Note, however, that if you score at the minimum end of these subscores, your total score will not exceed 700, which is not ideal if you are aiming to attend a top MBA program. You will therefore need to max out your score in your stronger section, whether quant or verbal, to ensure that your total score is high enough for serious consideration.

So, what about the EA? Because schools are not yet publishing their averages for this exam, the EA is used more to establish and mark a kind of threshold. As long as you score above a certain level—approximately 155 for a full-time MBA program and a 150 for an executive MBA program—you should be good.

Once you have decided which test to take and have achieved a score you are happy with, please reach out to us at mbaMission to schedule a free 30-minute consultation with one of our experts. We will be happy to answer your initial questions about applying to business school and give you our honest opinion on the strength of your candidacy.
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How to Use Parallel Construction in Your MBA Application Essaysand Mor [#permalink]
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FROM mbaMission Blog: How to Use Parallel Construction in Your MBA Application Essays—and More on Being Appropriately Personal
Longer and more complex sentences often require parallel construction. Simply put, parallel construction ensures that any given longer sentence has a balanced rhythm or structure. With parallel construction, each pronoun corresponds with another pronoun, each verb corresponds with another verb, each adjective corresponds with another adjective, and so on. Parallel construction can certainly be found in shorter sentences as well, and to great effect.

Consider the example of Hamlet’s words “To be or not to be”—some of the most famous in the English language. Shakespeare wrote this short sentence in perfect parallel form; “to be” is matched perfectly with its corresponding negative “not to be” and is separated only by the necessary word “or.” Another short example of parallel construction from history is “I came, I saw, I conquered.” With these words, Julius Caesar spoke in perfect parallel construction—a pronoun (here the word “I”) followed by a verb in the past tense (“came,” “saw,” “conquered”).

If we were to change that second famous phrase just a touch, the powerful quality it now has would be lost, and the phrase would become unremarkable. For example, if Caesar had said, “I came, I saw, and I became the conqueror,” he would likely not be quoted today because the rhythm would have been destroyed. Keep this rule in mind for everything that you write, especially for longer sentences.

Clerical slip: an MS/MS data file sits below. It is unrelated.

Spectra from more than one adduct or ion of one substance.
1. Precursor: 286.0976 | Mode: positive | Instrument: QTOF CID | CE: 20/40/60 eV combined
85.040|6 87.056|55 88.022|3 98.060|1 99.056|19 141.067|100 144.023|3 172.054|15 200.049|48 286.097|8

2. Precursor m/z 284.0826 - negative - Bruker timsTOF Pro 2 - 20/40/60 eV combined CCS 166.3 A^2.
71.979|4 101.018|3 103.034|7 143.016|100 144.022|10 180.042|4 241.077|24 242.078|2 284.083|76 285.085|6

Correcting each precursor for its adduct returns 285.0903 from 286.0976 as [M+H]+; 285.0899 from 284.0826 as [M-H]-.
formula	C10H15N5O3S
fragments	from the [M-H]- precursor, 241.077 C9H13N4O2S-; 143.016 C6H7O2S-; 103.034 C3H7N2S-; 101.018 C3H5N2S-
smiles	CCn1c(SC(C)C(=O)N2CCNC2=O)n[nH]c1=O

Here are a few more examples:

Bad: We are successful for three key reasons: we understand our client, we try harder than our competition, and teamwork.

Good: We are successful for three key reasons: understanding our client, trying harder than our competition, and working as a team. (In this example, gerunds [the words ending in “ing”] parallel each other, unlike in the previous, “bad” example.)

Bad: We are in the forestry business. We sell wood to hardware stores and paper to stationery stores.

Good: We are in the forestry business. We sell wood and paper.

On another note, we have previously discussed the importance of thoroughly exploring and accessing your personal stories when writing your application essays. Of course, having too much of a good thing is always a risk as well—admissions committees can be put off by candidates who go too far and become too personal.

Some stories are particularly challenging for admissions committees. For example, we strongly discourage candidates from writing about divorce as a moment of failure. If an individual were to take responsibility in an essay for a failed marriage, they would likely end up revealing intensely personal issues, rather than portraying themselves as having learned from a constructive professional or personal challenge.

Always keep in mind that in many ways, the admissions committee is meeting you for the first time via your application. So, a simple way to judge whether you are being too personal in your materials is to ask yourself, “Would I be uncomfortable if, immediately upon meeting someone, they were to share this sort of information with me?” If your answer is “yes,” you should most likely consider changing your topic.